Attitude is an Art: 3 Happiness Habits
By Amy Dauphinee, Contributing Editor
Imagine.... landing your dream job, winning the lottery, marrying the perfect partner. Life is smiling at you; a super chef's just served up a hearty helping of lifetime happiness.
But, just a second...
Not according to the latest happiness research. Apparently we're notoriously misguided - and misled by advertising - when it comes to understanding what makes us truly happy.
The problem is that once we attain or achieve something the goalposts change and we're back in the same cycle.
It turns out that personal happiness has more to do with your mindset, and what you choose to focus on, than external events. Once we have enough money to ensure our basic needs are met, attitude and gratitude trump events and circumstances in the long term.
"Research shows that what we think will make us happy actually doesn't. Eventually temporary pleasures wane, leaving us with even further discomfort," cautions happiness coach Bob Molavi. He counsels his clients to go deeper within, including putting attention on our unique purpose and replacing conditioned thoughts with empowering ones.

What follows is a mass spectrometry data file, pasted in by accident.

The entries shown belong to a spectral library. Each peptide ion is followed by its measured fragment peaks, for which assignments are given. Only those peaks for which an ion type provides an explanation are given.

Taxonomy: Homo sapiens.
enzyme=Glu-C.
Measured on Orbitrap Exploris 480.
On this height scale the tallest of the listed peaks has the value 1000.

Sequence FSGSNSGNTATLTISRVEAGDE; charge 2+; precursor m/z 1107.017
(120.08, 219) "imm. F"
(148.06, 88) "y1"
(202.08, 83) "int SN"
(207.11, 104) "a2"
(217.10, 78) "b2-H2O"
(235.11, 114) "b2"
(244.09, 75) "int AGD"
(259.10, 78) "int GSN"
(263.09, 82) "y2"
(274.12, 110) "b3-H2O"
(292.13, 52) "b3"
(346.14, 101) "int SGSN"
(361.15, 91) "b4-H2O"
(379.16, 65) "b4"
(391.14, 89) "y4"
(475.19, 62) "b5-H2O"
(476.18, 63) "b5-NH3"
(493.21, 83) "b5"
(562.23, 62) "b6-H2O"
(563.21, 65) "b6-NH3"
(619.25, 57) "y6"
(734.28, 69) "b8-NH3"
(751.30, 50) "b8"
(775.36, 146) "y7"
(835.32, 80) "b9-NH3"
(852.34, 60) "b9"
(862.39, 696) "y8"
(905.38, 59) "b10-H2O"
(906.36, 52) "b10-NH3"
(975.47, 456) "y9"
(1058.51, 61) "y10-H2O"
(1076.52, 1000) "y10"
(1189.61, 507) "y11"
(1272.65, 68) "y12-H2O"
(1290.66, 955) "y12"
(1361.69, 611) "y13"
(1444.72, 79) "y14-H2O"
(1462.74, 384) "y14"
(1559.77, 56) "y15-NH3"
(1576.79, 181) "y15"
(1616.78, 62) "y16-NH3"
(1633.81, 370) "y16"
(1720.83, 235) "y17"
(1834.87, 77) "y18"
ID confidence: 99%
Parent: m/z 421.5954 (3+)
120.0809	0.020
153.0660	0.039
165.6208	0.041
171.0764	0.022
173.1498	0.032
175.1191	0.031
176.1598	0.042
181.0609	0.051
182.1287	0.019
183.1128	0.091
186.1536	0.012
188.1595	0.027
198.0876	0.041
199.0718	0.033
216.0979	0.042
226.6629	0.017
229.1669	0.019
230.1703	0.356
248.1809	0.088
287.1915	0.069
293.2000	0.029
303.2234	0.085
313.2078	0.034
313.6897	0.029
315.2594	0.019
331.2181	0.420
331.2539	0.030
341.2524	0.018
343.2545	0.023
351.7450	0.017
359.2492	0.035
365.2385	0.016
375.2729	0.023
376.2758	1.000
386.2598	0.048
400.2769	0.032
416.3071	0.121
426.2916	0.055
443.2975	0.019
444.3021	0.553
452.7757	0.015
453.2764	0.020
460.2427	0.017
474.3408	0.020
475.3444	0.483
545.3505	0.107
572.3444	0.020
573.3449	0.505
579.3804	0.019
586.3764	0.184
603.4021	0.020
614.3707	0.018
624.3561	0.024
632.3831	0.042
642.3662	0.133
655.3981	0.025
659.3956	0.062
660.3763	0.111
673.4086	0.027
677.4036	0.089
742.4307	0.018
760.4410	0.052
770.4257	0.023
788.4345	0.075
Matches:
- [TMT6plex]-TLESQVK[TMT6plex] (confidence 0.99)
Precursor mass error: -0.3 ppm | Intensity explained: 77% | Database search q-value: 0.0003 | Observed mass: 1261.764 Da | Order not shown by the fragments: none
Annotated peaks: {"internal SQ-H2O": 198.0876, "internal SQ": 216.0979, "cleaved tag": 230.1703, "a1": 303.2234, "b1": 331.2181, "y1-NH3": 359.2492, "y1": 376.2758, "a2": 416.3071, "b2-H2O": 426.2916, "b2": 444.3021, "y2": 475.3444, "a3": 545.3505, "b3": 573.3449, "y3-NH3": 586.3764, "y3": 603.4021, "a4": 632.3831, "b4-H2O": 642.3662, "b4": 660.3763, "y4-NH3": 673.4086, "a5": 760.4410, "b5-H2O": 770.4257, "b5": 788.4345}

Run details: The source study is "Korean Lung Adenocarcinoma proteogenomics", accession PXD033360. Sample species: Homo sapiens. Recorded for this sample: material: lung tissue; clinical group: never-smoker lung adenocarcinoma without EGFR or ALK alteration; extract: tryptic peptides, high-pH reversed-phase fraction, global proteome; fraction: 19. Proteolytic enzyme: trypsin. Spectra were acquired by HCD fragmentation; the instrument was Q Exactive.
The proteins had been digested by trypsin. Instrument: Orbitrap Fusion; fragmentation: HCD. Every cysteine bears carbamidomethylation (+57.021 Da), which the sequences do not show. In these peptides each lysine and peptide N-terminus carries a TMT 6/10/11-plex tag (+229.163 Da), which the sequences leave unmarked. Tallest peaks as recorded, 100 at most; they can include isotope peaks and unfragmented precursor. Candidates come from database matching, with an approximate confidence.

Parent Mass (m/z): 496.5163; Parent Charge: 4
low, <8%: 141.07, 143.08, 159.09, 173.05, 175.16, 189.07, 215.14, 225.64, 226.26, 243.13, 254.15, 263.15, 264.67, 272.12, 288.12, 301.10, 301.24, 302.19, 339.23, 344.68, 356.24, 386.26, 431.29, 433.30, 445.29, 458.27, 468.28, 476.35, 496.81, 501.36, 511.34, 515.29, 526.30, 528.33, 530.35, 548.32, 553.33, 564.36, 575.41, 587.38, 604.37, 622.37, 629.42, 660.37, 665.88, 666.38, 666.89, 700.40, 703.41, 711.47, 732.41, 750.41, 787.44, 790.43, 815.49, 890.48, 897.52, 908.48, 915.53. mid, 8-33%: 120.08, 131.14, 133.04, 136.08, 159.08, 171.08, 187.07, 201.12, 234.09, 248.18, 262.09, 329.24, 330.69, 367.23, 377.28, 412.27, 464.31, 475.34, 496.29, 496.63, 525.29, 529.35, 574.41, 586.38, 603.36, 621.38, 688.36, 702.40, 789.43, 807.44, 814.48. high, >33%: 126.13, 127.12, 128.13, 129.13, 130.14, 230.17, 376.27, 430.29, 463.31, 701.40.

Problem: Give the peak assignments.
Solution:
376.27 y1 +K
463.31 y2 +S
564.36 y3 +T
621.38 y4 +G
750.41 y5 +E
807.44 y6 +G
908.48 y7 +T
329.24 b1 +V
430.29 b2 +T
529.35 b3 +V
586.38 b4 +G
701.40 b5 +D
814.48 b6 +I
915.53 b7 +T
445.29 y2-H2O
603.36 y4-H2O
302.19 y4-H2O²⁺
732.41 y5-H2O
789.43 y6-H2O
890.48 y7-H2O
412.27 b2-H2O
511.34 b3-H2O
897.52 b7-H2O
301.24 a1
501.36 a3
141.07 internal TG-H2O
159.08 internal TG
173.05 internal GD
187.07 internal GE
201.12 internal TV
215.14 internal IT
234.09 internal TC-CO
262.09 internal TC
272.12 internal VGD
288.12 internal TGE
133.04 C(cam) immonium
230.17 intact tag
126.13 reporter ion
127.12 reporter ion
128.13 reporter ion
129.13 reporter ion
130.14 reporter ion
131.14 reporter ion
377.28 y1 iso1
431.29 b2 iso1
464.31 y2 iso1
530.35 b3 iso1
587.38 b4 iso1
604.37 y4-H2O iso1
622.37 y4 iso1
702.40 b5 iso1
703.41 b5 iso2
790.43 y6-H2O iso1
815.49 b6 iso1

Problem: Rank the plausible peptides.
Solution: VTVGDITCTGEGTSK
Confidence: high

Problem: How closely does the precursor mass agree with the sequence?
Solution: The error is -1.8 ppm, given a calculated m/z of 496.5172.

Positive-psychology pundit and Harvard researcher, Sean Achor, demonstrated that certain habits, when practiced daily, increase personal happiness scores by rewiring neural circuitry. The brain also starts scanning its environment for opportunity.
And people are listening: His enormously popular Ted Talk, The Happy Secret to Better Work, has over 10 million views.
Achor points out some pretty impressive facts attributed to the happiness advantage: a 31% increase in productivity, your 40% more likely to be promoted, and markedly improved problem-solving abilities.
Who wouldn't want a more optimistic mind?
According to Achor, you're only 28 days from a happier you if you practice these three habits on a daily basis:
- Write down three new things you are grateful for. (Yes, three new ones every day.)
- Meditate for two minutes. (That's right, just two minutes is all it takes!)
- Praise someone. (It can be face-to-face, phone call, text or email.)
The good news is that we have more control over our happiness than we realize. Now that's a happy thought!
Thank you Amy for this insightful article.